Weaving With Kids: Before & During the Pandemic

Weaving With Kids: Before & During the Pandemic

By Carrie Miller

I had the pleasure of interviewing Lisa Sikorski, the Director of Youth Programs at the Textile Arts Center in Brooklyn, New York. We first talked before the pandemic and then revisited our conversation last week. In this 2-part interview, she tells us what her program looked like before the pandemic and how they have adapted and succeeded despite it.


SSC: When did the Youth Program start?

Lisa: The youth program started the same time as TAC. About 10 years ago.

SSC: What programs do you offer?

Lisa: We offer afterschool classes, mini camps, summer camps, and classes for teens. Our curriculum includes weaving, surface design and other textile activities.

Lisa's Tips for Weaving with Kids:

  1. Focus on process-oriented activities instead of having the same project for each kid.
  2. Never re-thread the warp. Tie on new warp to old warp and pull through heddles when needed.
  3. Always use straight draw threading.
  4. Use a natural color warp such as white carpet warp.
  5. Try warp painting to teach additional skills and add color interest.
  6. Make use of fun materials such as roving or top.
  7. Keep the excitement going by dyeing after the weaving comes off the loom.
  8. Have a plan for finishing: heat treat to other surface, simple knots, hand/machine sewing.

variety of weft materials
Keep students engaged with a variety of weft materials.

 warp painting
Warp painting is a great skill that is exciting for students to try.


Lisa's Advice for Starting a Youth Weaving Program:

  1. Think outside of your training.
  2. Be playful and experimental.
  3. Try materials that kids are already familiar with.
  4. Gather perspectives from weavers and non-weavers to develop an accessible curriculum.


During the Pandemic

SSC: How has the pandemic changed your program?

Lisa: Because it is so serious in NY, the facility is still closed. Before COVID, we had no remote programming; now we are fully remote. The actual subject matter is the same, but we have changed which classes we are able to offer. For example, silk screening is very difficult to teach remotely. Tapestry weaving has been easy to transition to remote learning. We've been able to have some dyeing and surface design. Our students have transitioned to much more experimental subject matter than completed projects.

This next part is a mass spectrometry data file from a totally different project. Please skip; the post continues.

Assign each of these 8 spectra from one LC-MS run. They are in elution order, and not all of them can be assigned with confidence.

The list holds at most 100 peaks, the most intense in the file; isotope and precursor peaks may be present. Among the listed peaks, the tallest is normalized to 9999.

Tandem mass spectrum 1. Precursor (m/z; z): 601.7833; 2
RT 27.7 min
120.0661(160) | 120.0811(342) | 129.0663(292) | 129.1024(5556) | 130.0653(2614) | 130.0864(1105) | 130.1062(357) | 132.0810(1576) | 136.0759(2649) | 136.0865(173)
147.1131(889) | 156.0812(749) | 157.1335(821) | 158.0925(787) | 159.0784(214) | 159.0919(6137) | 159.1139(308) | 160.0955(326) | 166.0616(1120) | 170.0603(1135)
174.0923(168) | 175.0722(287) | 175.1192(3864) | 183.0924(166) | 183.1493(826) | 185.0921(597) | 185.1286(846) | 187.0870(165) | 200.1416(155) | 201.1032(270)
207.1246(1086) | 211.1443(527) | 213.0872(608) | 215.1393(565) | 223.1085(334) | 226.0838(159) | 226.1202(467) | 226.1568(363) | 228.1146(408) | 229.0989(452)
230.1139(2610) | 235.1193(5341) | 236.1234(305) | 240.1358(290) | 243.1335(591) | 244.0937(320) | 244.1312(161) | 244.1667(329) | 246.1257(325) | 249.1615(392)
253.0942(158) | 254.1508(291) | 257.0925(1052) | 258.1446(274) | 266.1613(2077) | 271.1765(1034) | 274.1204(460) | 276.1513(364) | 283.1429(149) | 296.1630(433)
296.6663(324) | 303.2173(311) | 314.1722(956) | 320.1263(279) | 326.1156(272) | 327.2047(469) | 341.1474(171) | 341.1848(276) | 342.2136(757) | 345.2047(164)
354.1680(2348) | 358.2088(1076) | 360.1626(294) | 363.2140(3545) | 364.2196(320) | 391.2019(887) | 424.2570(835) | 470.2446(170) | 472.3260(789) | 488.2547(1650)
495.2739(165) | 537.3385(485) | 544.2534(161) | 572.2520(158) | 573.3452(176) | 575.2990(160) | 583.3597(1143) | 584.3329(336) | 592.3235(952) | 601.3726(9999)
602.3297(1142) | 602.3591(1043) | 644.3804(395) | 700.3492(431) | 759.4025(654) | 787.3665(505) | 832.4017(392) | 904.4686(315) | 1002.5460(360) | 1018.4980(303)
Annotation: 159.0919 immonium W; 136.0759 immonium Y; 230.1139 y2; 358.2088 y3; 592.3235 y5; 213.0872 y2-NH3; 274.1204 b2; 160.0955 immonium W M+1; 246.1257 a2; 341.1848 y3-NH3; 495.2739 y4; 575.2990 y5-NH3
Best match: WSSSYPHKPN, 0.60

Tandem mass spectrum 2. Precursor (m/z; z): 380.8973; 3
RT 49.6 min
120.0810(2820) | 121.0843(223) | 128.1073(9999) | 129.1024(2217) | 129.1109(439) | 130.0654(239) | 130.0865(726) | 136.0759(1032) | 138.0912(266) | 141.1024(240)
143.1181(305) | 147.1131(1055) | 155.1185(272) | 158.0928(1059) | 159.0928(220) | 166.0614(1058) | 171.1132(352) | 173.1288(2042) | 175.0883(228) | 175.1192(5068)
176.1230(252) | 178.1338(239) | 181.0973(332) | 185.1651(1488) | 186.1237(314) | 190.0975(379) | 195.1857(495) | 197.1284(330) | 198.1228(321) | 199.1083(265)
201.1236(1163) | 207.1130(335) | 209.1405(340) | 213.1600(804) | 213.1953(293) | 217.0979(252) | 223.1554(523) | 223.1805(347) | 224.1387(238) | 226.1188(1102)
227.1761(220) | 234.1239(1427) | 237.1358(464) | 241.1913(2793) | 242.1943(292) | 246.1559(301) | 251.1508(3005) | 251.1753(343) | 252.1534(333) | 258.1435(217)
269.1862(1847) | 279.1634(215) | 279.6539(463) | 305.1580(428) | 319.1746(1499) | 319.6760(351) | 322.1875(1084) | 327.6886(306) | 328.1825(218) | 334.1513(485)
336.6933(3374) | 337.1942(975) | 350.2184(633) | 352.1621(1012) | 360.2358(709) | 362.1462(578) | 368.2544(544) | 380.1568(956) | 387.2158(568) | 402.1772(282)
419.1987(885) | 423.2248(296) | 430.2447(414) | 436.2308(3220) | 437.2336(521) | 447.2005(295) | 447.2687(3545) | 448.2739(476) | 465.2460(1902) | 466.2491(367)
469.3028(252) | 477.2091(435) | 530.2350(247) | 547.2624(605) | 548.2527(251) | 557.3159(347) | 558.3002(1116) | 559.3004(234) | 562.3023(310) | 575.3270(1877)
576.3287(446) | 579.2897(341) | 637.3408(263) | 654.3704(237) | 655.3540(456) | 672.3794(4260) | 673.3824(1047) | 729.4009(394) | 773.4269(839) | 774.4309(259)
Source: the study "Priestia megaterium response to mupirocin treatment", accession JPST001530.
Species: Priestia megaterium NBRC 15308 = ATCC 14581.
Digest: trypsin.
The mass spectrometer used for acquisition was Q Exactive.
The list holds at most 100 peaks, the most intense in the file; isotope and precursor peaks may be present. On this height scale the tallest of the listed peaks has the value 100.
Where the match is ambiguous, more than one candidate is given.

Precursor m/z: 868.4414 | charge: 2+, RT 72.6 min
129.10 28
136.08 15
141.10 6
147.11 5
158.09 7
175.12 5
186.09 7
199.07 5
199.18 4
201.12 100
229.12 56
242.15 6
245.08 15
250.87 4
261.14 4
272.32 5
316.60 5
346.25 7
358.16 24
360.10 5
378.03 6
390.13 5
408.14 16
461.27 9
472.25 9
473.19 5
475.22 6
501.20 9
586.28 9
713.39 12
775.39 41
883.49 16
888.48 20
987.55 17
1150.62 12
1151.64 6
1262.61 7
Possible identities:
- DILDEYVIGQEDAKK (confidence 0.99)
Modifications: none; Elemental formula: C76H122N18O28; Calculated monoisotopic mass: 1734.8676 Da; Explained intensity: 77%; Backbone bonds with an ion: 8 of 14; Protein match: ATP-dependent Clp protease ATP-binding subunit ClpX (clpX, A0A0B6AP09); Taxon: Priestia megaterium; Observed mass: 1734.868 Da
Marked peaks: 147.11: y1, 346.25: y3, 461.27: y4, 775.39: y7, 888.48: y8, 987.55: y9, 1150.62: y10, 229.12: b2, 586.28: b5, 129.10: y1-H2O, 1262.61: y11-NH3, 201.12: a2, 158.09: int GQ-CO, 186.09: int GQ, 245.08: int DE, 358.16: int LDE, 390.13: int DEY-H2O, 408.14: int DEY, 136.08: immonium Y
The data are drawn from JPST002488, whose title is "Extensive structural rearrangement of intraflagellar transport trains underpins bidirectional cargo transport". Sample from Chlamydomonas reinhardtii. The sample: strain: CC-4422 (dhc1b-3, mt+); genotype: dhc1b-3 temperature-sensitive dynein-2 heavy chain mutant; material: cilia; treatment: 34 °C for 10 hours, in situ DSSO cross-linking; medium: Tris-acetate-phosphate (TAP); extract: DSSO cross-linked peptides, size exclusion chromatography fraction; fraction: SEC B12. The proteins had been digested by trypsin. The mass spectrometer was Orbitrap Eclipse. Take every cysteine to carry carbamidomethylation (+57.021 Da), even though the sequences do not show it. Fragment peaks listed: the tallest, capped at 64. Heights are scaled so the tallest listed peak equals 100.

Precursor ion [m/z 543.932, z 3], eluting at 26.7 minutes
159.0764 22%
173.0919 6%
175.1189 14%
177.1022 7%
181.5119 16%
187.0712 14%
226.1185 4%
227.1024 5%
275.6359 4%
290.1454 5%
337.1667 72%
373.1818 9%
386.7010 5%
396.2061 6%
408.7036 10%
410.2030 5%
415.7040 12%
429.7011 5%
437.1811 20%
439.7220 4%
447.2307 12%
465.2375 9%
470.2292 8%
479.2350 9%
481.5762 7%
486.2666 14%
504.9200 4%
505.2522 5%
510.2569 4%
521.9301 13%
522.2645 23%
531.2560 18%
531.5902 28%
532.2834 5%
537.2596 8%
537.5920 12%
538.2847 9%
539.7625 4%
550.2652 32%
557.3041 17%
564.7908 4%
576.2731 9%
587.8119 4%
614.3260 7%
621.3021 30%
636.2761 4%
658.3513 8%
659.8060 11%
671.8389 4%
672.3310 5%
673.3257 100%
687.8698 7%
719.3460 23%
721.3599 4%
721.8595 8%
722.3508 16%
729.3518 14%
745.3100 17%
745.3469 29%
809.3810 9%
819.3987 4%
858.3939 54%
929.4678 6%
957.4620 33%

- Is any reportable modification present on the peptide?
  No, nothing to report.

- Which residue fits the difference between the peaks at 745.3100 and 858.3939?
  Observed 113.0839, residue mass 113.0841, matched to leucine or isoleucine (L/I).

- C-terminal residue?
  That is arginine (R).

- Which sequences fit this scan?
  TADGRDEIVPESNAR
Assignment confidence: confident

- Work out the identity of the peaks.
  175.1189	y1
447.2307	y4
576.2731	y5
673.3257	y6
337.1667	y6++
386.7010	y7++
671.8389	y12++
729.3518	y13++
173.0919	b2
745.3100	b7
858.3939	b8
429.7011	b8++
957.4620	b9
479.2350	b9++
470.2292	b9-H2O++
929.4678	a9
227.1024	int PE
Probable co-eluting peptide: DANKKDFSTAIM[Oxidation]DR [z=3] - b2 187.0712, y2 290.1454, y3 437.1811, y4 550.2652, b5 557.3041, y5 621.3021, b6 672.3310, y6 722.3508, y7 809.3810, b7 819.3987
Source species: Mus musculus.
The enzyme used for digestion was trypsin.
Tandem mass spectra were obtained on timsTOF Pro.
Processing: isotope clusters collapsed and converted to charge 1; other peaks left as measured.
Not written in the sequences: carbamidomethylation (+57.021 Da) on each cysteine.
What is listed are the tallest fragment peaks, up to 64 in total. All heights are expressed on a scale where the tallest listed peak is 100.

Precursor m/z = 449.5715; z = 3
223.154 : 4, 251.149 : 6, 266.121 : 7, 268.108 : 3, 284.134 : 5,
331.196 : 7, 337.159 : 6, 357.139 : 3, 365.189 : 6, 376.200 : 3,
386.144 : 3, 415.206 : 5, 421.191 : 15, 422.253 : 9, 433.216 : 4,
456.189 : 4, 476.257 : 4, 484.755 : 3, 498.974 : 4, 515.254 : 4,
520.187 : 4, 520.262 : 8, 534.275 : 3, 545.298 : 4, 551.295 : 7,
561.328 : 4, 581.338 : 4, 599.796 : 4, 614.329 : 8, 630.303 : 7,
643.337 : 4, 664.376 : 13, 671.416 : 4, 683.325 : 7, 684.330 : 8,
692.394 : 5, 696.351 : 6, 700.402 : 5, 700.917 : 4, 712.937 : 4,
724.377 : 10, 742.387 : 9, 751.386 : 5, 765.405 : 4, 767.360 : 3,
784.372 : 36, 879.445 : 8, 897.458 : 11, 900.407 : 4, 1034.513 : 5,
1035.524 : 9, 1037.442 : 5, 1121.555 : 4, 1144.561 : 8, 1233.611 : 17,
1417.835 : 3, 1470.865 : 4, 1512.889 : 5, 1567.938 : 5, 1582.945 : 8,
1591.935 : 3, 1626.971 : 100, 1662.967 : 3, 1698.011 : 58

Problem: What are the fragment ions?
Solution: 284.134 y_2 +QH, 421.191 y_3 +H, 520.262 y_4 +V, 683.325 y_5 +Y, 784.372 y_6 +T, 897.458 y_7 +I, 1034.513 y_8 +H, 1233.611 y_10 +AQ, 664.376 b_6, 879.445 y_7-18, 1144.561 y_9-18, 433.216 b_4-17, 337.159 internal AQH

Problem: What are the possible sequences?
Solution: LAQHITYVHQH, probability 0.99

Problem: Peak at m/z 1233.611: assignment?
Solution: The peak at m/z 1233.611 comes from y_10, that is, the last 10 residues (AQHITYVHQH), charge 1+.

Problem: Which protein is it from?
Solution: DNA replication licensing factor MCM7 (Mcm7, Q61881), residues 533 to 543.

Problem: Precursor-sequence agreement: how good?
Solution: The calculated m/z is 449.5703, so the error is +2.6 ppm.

SSC: What aspects were most difficult to change?

Lisa: Learning to be an organization that ships. Getting a kit together, delivery method, etc. The adult program has expanded because of its online presence. And, kids are participating from afar since many are at grandparents for the summer or their families have chosen to quarantine elsewhere.

SSC: Have you found that most students have adapted to new platforms?

Lisa: Because students have to use Zoom and other online platforms for school, they have been able to adapt well. We had to turn the 5 & 6-year-old program into a parent and child program. Having a child myself has helped with understanding what kids need! Students use how-to videos (such as Schacht's Warping the Cricket Loom) for the basic instruction. Then Zoom calls support the students in solving any problems. Crickets have become our go-to looms for loaning out. Parents and students can warp these much easier than a four-shaft loom and the compact size works in small living spaces.

SSC: What role do you see textile arts and weaving playing in the socially distanced world?

Lisa: In camp and after school programs, Craft Circle allows for chit-chat time during making. This is a way for the kids to be socially engaged with each other while keeping their hands busy. In distance learning, this type of time is lost for most schools. Our programs offer this along with supplementing school work concepts through making. Textile art activities are also relaxing and calming. This is so helpful for kids right now.

SSC: What are your students learning this summer?

Lisa: Summer camp projects include:

  • Natural dyeing
  • Embroidery
  • Tapestry
  • Felted Soap
  • Oil Printing
  • Bead Weaving
  • Kumihimo
  • Marbling
  • Cricket Loom Weaving
  • Hand and Machine Quilting

SSC: What would you suggest for youth programs that are trying to adapt?

Lisa: In our neighborhood, the community was there for each other to help in adapting. We assisted each other in working through what success is in this new normal.

  1. Find your support system.
  2. Find your truth: what does success look like for you now?
  3. Experiment to find what projects work on remote platforms for your students.

Lisa develops the curriculum for all of TAC's youth programs. Her background is in metalsmithing. She has been teaching, making wearables, dyeing, and sewing for 20 years. Visit the Textile Art Center website to learn more about their programs.

felt people made by kids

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